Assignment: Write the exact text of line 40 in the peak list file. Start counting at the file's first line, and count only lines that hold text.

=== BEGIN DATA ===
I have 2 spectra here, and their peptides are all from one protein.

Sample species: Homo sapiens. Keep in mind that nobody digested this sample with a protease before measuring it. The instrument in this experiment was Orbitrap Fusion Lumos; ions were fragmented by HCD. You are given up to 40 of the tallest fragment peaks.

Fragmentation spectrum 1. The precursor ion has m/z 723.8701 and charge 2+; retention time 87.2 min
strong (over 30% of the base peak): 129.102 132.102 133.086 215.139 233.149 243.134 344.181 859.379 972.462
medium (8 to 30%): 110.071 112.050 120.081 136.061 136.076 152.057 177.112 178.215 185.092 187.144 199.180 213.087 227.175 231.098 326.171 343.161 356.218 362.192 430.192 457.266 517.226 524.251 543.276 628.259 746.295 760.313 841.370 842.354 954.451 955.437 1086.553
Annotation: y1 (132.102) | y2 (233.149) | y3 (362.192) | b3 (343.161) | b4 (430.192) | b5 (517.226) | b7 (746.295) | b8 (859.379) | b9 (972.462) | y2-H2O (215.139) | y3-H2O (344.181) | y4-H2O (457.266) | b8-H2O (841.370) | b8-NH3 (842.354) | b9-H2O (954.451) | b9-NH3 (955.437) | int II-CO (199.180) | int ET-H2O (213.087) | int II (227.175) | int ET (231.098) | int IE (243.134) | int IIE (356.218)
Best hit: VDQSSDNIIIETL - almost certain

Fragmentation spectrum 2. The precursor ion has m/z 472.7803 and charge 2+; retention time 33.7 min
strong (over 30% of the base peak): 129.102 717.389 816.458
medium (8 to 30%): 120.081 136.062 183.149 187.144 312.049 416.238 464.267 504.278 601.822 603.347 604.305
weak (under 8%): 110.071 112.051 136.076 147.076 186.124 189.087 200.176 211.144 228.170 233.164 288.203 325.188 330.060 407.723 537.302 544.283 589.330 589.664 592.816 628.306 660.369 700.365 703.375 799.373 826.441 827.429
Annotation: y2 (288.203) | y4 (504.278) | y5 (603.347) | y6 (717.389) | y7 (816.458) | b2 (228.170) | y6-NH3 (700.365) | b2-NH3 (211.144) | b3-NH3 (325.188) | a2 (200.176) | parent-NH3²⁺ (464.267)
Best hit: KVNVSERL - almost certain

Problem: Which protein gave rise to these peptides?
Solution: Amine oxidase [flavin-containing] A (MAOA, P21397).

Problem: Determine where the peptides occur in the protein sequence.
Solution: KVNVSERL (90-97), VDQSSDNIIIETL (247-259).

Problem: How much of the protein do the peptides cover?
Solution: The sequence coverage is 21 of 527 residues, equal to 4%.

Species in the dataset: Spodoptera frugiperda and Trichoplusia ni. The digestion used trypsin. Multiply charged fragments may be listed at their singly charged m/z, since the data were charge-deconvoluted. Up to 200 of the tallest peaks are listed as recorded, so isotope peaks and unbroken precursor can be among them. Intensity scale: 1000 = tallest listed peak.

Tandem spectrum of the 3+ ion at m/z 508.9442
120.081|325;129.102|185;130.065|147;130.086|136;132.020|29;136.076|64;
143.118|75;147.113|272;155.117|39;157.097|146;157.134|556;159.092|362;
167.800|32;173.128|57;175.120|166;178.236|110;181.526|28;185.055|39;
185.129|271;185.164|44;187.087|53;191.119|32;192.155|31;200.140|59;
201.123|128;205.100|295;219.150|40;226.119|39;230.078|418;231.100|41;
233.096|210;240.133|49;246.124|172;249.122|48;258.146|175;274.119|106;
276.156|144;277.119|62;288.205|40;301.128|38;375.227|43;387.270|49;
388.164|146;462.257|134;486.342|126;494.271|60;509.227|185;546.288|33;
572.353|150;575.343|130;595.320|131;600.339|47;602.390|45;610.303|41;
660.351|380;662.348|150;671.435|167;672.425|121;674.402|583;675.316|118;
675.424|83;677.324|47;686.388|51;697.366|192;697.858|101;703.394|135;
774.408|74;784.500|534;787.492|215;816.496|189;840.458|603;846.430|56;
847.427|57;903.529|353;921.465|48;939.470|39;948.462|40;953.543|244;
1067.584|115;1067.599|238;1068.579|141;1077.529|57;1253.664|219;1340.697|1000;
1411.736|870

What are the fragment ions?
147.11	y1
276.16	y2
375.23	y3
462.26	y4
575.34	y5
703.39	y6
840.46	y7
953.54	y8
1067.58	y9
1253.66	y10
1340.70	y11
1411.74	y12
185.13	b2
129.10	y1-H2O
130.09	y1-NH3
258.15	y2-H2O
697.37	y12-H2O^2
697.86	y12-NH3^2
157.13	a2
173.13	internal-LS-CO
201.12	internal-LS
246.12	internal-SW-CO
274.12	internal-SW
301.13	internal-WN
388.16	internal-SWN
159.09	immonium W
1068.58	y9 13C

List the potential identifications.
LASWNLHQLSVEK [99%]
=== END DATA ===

375.23	y3